Stonehenge was built over 5000 years ago on the plains of Salisbury, England. Who built it and why remains a mystery to this day but, no matter, it remains a popular tourist destination. Unfortunately, England is a long way to travel to visit a big circle of stones. Luckily two guys, Al Sheppard and Doug Hill, decided to build a replica in the Texas hill country on Al’s property near the town of Hunt, TX.  Known as Stonehenge II, it was free and open to the public.

After Al’s death, Stonehenge II was permanently relocated to the campus of the Hill Country Arts Foundation, at 120 Point Theater Road, Ingram, TX 78025.  It remains free and open to the public every day from dawn until nightfall. The next time you are in the area, you might stop by and have a look.

During a stop at the Langtry Depot for gas and food my buddy Jack spotted this barrel.  West Texas is full of snakes so it wouldn’t be surprising that a few baby rattlers had been caught in the area.  I had to take a look inside.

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 On my way back from the 2011 Texas Adventure Ride I was in a horrible accident and was killed.  Luckily we were at The Tin Star Ranch at the time and they happened to have a couple of coffins readily available.  My buddies loaded me up and took a final photo for my wife.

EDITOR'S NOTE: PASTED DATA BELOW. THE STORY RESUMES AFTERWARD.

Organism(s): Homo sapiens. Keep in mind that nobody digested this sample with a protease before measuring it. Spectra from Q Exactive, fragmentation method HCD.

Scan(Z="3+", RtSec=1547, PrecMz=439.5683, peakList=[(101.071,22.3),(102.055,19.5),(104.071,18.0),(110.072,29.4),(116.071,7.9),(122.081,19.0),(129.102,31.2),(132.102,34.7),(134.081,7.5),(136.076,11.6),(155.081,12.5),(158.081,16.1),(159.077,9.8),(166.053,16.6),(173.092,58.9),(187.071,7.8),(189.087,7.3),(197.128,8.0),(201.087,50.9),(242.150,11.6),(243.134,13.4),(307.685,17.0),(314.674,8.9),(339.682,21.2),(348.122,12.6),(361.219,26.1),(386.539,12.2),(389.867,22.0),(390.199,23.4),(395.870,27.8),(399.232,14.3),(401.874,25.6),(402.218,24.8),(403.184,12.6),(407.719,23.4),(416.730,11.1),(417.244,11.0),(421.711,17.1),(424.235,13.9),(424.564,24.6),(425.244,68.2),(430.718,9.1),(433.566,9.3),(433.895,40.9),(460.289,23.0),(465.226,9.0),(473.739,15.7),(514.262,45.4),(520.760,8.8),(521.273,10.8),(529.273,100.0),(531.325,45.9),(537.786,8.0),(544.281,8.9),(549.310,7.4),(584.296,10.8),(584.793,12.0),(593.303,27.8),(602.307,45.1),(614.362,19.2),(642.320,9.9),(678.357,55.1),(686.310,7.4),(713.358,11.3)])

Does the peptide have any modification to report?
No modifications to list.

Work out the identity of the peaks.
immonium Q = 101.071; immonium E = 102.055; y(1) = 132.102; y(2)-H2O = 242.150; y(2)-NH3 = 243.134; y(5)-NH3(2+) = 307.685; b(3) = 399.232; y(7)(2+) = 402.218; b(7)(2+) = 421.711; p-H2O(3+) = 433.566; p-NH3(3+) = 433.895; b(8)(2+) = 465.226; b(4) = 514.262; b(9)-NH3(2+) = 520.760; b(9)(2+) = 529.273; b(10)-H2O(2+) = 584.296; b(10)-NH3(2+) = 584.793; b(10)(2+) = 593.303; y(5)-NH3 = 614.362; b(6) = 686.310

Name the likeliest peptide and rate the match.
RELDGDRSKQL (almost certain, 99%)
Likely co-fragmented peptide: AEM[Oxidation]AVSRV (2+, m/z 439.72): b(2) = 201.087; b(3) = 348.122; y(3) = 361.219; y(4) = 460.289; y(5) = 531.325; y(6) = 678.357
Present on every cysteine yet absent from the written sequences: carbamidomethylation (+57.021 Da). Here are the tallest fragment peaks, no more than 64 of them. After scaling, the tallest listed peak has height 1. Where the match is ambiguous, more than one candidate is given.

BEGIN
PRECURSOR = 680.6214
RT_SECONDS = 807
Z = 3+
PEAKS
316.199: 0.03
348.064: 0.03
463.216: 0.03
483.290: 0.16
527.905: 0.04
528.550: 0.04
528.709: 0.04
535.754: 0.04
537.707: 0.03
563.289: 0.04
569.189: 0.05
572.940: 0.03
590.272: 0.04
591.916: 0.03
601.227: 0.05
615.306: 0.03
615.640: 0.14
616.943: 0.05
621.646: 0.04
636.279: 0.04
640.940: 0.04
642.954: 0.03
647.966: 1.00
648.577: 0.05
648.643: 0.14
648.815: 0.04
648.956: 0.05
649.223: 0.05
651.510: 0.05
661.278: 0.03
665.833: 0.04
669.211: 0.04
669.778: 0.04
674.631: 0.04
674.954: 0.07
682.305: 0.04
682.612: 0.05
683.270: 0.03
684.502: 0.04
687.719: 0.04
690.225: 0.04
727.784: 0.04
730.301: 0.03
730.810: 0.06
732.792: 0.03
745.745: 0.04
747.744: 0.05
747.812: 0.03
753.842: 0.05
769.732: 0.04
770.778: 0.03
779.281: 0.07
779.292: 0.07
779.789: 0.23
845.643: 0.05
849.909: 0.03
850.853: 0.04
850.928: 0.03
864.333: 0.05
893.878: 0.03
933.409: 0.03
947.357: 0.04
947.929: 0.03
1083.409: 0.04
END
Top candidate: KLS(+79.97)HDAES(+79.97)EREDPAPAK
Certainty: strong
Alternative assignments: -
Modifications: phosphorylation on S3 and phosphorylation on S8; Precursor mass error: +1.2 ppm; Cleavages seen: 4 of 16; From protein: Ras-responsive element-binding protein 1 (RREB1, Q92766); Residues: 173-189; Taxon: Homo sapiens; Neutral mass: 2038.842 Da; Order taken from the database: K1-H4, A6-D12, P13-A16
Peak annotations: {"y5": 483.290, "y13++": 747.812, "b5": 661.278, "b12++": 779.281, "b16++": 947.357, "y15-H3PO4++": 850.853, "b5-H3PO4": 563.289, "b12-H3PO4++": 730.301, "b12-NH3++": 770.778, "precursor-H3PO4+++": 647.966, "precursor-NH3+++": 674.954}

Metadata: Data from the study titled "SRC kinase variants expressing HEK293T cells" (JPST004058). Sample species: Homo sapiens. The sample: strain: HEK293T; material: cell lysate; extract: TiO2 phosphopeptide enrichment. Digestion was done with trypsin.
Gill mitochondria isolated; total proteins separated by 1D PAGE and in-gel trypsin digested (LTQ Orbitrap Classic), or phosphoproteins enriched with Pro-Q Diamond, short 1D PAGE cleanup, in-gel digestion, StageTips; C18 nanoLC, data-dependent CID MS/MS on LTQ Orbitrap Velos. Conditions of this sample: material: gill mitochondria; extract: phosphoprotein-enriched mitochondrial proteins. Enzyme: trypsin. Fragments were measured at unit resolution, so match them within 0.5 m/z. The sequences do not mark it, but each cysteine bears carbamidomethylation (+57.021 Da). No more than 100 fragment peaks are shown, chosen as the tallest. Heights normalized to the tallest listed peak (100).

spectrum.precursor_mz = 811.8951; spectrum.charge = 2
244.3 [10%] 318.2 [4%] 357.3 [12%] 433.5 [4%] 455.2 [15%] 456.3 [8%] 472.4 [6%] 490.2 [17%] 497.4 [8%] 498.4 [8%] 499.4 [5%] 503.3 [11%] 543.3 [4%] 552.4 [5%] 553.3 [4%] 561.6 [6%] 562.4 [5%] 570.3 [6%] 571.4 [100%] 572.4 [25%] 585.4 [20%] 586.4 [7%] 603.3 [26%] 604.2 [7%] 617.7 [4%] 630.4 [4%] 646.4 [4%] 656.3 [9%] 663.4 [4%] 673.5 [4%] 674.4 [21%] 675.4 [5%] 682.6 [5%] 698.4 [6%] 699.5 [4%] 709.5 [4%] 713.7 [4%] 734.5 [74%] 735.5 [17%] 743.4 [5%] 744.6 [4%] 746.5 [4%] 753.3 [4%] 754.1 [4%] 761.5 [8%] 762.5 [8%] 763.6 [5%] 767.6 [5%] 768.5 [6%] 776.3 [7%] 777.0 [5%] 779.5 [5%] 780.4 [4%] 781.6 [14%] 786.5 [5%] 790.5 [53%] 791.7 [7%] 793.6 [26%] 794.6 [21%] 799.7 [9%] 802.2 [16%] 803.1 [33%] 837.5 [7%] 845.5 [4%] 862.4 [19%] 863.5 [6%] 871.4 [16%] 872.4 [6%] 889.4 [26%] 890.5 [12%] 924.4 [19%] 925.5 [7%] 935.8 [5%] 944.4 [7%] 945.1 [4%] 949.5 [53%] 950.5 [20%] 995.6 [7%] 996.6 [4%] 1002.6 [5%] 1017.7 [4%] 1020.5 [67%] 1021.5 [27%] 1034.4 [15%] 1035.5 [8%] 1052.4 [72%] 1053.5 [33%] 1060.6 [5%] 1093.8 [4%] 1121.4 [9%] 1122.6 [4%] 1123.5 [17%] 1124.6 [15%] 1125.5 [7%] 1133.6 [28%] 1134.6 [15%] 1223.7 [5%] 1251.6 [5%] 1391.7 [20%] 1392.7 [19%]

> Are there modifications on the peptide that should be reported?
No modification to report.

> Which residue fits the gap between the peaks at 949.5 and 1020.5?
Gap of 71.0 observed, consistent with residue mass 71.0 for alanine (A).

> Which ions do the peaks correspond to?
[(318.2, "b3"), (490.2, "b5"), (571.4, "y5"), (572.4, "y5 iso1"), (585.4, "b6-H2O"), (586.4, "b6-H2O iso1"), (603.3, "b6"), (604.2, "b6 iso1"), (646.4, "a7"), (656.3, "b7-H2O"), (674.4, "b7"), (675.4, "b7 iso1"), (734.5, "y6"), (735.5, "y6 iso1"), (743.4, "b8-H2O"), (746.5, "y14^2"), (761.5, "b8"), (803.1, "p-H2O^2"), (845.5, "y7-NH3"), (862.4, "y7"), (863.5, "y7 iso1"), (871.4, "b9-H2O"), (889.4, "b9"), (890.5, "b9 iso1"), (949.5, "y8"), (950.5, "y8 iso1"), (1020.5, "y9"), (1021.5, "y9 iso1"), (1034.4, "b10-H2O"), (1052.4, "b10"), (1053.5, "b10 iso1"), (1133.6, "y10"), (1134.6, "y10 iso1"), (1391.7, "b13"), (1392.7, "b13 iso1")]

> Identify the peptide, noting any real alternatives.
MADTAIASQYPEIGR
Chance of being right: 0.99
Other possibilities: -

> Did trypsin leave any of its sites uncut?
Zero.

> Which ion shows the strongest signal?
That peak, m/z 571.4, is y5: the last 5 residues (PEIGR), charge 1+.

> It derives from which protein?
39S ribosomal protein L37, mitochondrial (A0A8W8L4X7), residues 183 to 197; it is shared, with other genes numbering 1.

Stuntman Jeff and I were enjoying a fine day of riding in the Texas hill country near Dripping Springs when we spotted a small herd of longhorn cattle. There is a really good reason this particular breed of Texas cattle are called longhorns – as can be seen in the photo above.  I’d sure hate to be on the business end of those horns so I made sure to stay on my side of the fence while taking this picture.

 This is one of my favorite photos of the dirt riding in the mountains around Galeana, Nuevo Leon, Mexico. It is a great example of the type of riding we enjoy in this area.  This particular road is known as the Potrero Redondo Route. Continue reading →

 If you are a Texas motorcycle rider and haven’t discovered the website Two Wheeled Texans (, let me encourage you to check it out.  It is the largest online motorcycling forum in Texas and has the most active dual sport community in the state.  If you want to know what’s going on or when the next planned ride or rally is, TWTEX is the place to go.

 While riding the Lincoln National Forest around Cloudcroft, New Mexico with my friends JT and Tricepilot, we encountered this fine road.  It drops off sharply right there…

 What’s that sticking out of the tire?  It’s a tire spoon.  Yep, when the tire was being mounted a tire spoon got left inside the tire.  It eventually punctured the tube and it’s still the oddest thing I’ve ever seen cause a flat.

 Spotted on a motorcycle in the Texas hill country.  I can’t say that I disagree.